However, the number one reason for me to come to Ankara was to get my visa to India. I first went to the Finnish embassy to get the silly paper I mentioned in my previous blog entry and got ripped off 30 euros for that. To make the Indian visa officer satisfied still required a bank statement printout and a couple of photocopies but yesterday they accepted my application. I should be able to pick up my visa next Friday, but won't rejoice until I have it in my hand.
To send my best season's greetings to all the readers of my blog I prepared a Christmas and New Year card (also available in Finnish). If you can read Finnish, you might also enjoy the extensive report of the Riga–Warsaw section of my trip, which is now online. Enjoy your holidays if you have any, get some rest and have fun in year 2007!
The first couple of days in the city were spent mostly taking care of practical things such as washing clothes, reading email and checking out visa requirements and transportation options to next countries. I'm planning to go to India, erte is heading towards Northern Africa and Emile will return to Belgium, spending some time in warmer regions of Turkey or Greece first, however.
Getting a visa to India turned out to be a bit more complicated than expected. It took several phone calls and some 90 minutes of queueing to find out what is actually required, but now I'm a bit wiser. There is an Indian consulate in Istanbul which accepts visa applications, but as an attachment they require a letter from Finnish consulate which certifies that my passport is valid and I'm the holder of it. Kind of silly because such a letter would be far easier to fake than the actual passport, but that's what they want. They even showed me an example of a such letter for a French person who had been granted a visa through the same consulate. The Finnish honorary consulate in Istanbul is not authorized to write such a letter and it apparently cannot be handled by fax either, so I need to travel to the embassy in Ankara about 450 km away to get that precious piece of paper.
When traveling to Ankara I'm also planning to visit Cappadocia, an area of unusual natural landscapes and underground cities about 200 km south-east from the capital. I'm naturally also planning to see a bit more of Istanbul, so I will still have something to write before leaving Turkey.
When I started my tour and people were asking how far I'm going to ride my bike, I said I'll go first to Istanbul and reconsider there. Now I'm quite confident that I want to continue, although the countries will become less bike-friendly and I will be using other ways of transportation more than up to now. The total distance from Helsinki along my (certainly not the shortest) route was 6349 km, with an additional 170 km of cycling in Moldova using Serj's bike. Istanbul is my last stop in Europe, Asia begins on the other side of Bosphorus which divides the city in half. I've also already been on the road for half a year now (well, tomorrow to be exact), so it nicely marks the end of the first half of my trip. The second half will be in Asia.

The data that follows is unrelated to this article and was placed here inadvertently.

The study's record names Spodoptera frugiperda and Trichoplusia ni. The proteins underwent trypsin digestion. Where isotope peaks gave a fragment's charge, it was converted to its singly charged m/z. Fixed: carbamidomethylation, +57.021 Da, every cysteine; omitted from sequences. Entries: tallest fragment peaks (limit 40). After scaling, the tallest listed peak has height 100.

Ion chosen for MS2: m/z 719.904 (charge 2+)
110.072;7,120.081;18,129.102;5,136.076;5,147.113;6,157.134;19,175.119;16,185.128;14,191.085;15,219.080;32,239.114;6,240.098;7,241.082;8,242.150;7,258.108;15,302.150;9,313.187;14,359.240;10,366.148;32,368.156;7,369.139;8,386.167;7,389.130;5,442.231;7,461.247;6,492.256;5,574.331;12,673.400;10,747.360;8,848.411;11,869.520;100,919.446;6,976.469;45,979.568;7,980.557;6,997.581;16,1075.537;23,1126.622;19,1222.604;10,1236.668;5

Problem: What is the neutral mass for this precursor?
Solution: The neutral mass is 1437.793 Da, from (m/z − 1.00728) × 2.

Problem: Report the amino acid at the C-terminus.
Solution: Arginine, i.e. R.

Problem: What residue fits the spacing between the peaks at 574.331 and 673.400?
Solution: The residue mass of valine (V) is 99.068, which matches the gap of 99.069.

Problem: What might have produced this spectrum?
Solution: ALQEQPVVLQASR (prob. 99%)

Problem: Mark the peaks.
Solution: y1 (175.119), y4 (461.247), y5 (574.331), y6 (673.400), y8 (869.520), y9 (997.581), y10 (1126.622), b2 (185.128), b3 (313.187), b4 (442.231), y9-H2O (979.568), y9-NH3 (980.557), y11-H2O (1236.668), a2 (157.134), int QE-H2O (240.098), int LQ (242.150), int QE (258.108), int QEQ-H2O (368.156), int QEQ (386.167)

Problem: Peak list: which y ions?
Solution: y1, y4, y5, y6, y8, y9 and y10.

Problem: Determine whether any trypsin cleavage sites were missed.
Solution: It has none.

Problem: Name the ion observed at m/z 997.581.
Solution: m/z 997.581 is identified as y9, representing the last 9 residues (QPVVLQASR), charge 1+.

When approaching Istanbul we started making campfires more often than earlier during the trip. In many places forest was being cut and tractors were transporting small logs away so there were also usually plenty of loose pieces of wood available. The fire not only provided a welcome source of heat during chilly nights, it also gave better opportunities for cooking than the usual small pot on top of a gas cooker. It became dark already around five o'clock so we had plenty of time during the evenings.
By the Black Sea coast in Kiyiköy we bought two kilos of small fish, cooked half of it while staying in a pension which had a kitchen, and saved the rest for the following night. At our camp we covered the fish with a flour and spice mix and slowly grilled them on a grill which Emile prepared with wooden sticks. Although you cannot see it in the picture, there are also hot charcoals under the fish. Complemented with potatoes baked in the ashes, butter, salty cheese and fresh vegetables it made a delicious meal. That's how we celebrated the Finnish independence day, by the way.
Emile also showed us how to make pizza and quiche lorraine (a french pie) outdoors. The pizza we prepared on a heated stone while for the quiche lorraine we found an abandoned metal grill at a picnic site and used that.
Our staple food on the trip has been rice, which is easy to prepare on the gas cooker and make tasty with spices, fresh vegetables and occasionally some meat. Pasta is even faster to cook, but rice is more filling for the same amount of food. In the mornings we usually eat bread, cheese and yogurt (adding mysli, jam or whatever we happen to have available to the mix) and drink tea. Of course we also go to local restaurants to taste what each country has to offer. At least for me, that's an important part of the travel experience.